In the “Big Lebowski,” everyone knew not to mess “with the Jesus” when it came to bowling. When it comes to bowling with the Suns, you know not to mess with “Half-Man Half-Amazing.”
Vince Carter may be renowned for his aerial acrobatics on the basketball court. But it appears that his athletic skills also extend to the ground, as well.
Carter has been bowling since he was a young kid growing up in Florida. However, his skills started to evolve in college at North Carolina and then they really started to flourish once he made it to the NBA.
However, since arriving in Phoenix less than a month ago, he hasn’t been afforded the opportunity to find some nearby lanes. He also couldn’t find the time to bring his six professional bowling balls to the Valley.
“I was in bowling leagues in the summer back home,” Carter said. “I don’t play around.
“I used to go bowl at the AMFs that have bowling leagues. That’s my pretty much my hobby.”
When some players move to another city, they feel out of their element and unsettled until their pets or lucky charms arrive. For Carter, it’s his collection of bowling balls.
“I don’t have my ‘weapons’ with me,” he said. “All my buddies know. All I keep in my car are my bowling balls.”
When the question was posed of whether or not “Vinsanity” is the best bowler in the NBA, he said he was unsure. Carter said that he had heard that there is some stiff competition around the league.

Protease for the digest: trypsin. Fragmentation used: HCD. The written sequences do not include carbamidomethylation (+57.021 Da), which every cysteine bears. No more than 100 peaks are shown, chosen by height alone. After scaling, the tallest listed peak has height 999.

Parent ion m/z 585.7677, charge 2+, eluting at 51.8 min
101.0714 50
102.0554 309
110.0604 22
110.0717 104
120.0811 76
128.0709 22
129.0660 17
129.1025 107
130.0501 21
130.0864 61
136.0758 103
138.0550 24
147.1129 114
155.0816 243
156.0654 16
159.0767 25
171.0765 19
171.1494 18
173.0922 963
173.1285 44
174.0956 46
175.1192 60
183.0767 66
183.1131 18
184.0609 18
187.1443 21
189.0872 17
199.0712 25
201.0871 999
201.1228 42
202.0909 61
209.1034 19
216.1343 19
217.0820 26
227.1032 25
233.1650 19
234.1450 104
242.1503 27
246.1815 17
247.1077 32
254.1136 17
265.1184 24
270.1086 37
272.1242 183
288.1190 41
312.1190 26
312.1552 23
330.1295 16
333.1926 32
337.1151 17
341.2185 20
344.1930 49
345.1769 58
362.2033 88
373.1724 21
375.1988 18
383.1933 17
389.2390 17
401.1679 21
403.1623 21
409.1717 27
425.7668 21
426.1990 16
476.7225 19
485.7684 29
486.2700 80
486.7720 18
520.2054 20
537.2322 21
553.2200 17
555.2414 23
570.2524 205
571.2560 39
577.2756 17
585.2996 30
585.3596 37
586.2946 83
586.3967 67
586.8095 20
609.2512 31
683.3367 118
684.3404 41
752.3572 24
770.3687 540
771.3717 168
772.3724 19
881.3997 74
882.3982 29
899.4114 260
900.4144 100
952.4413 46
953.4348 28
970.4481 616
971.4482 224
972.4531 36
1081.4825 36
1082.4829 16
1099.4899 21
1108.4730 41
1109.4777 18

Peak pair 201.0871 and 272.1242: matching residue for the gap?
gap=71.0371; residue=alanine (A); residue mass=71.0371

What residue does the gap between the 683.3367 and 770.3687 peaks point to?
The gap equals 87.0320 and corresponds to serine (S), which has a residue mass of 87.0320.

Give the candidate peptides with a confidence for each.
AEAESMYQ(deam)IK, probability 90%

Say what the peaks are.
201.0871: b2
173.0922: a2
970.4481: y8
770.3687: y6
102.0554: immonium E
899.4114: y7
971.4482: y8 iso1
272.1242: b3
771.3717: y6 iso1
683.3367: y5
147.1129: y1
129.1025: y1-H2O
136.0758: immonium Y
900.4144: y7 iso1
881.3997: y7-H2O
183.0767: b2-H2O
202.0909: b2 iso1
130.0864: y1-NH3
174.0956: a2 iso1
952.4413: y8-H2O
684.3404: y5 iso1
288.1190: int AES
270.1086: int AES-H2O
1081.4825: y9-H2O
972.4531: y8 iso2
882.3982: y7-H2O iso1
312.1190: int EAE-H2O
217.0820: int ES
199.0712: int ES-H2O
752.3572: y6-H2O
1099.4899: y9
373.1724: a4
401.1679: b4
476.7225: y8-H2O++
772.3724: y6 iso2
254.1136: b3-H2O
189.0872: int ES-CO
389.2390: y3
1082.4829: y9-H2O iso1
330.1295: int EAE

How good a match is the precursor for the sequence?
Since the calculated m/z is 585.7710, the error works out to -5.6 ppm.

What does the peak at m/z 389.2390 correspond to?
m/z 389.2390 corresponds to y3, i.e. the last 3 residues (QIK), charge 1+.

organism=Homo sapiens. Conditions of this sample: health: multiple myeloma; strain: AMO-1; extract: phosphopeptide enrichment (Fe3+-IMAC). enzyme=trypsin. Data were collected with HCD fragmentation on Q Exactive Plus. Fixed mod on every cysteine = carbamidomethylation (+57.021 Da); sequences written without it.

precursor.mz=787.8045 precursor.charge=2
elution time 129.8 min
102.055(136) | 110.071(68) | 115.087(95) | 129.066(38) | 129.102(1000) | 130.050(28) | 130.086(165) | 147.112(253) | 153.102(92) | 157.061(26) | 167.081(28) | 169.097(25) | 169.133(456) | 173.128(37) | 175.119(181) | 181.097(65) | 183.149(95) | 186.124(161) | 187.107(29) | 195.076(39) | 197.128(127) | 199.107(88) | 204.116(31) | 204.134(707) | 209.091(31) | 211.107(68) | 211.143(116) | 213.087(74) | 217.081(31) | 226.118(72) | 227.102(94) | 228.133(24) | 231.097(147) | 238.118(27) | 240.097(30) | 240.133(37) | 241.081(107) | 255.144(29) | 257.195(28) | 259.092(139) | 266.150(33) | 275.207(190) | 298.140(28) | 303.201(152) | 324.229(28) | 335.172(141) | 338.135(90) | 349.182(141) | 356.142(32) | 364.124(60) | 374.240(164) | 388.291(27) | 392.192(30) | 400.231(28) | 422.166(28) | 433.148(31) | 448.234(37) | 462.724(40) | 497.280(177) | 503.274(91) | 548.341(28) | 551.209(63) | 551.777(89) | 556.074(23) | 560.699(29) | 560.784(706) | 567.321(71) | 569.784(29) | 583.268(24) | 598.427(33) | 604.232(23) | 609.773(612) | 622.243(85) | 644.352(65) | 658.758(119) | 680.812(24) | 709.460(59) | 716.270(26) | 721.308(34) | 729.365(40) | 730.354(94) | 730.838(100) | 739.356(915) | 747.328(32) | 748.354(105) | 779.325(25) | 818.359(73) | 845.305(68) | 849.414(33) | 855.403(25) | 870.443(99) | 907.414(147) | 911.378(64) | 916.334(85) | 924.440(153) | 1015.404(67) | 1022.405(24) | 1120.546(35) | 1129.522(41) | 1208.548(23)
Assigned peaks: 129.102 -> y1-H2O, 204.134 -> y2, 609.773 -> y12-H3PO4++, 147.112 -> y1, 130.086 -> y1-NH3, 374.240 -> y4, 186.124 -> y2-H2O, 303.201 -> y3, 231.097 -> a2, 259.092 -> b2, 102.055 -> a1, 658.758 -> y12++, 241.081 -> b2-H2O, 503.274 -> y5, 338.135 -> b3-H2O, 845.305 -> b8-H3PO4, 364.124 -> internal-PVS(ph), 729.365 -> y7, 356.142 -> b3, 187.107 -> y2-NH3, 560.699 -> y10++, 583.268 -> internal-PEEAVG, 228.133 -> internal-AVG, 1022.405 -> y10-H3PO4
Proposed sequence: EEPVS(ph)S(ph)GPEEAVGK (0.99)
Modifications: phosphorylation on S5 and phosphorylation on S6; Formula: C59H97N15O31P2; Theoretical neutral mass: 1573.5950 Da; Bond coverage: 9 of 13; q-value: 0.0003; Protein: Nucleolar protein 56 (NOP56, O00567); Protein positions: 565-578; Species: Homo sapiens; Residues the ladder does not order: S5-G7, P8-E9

Orlando’s Gilbert Arenas, New Orleans’ Chris Paul, Dallas’ Jason Kidd and Chicago’s Brian Scalabrine are all well-respected for their ability to roll at a high level. But according to Carter, former NBA players Damon Jones and Bo Outlaw may actually be the cream of the bowling crop.
Although the Suns guard used to wear hand gear when he was starting out, he said he doesn’t need it anymore. The eight-time All-Star professes that he doesn’t have much play in his wrist anymore and that he is now “pretty locked in” with his motion.
In his all of his years bowling, the former slam dunk champion has never bowled a perfect 300, but he has bowled a 265. He uses his six different bowling balls based on how dry or oily the lanes are, as well as for other strategic reasons that I can’t begin to fathom.
Carter even has one specific ball, called the “Spider,” which has a “very nasty hook.”
“Once I got in the NBA I could afford a few bowling balls,” Carter said. “That’s when I really got at it. After that, I was doing bowling leagues all the time with me and my buddies.”
Now the question is whether his neighbor from Orlando, Grant Hill, bowls? Do I smell a UNC vs. Duke bowling showdown?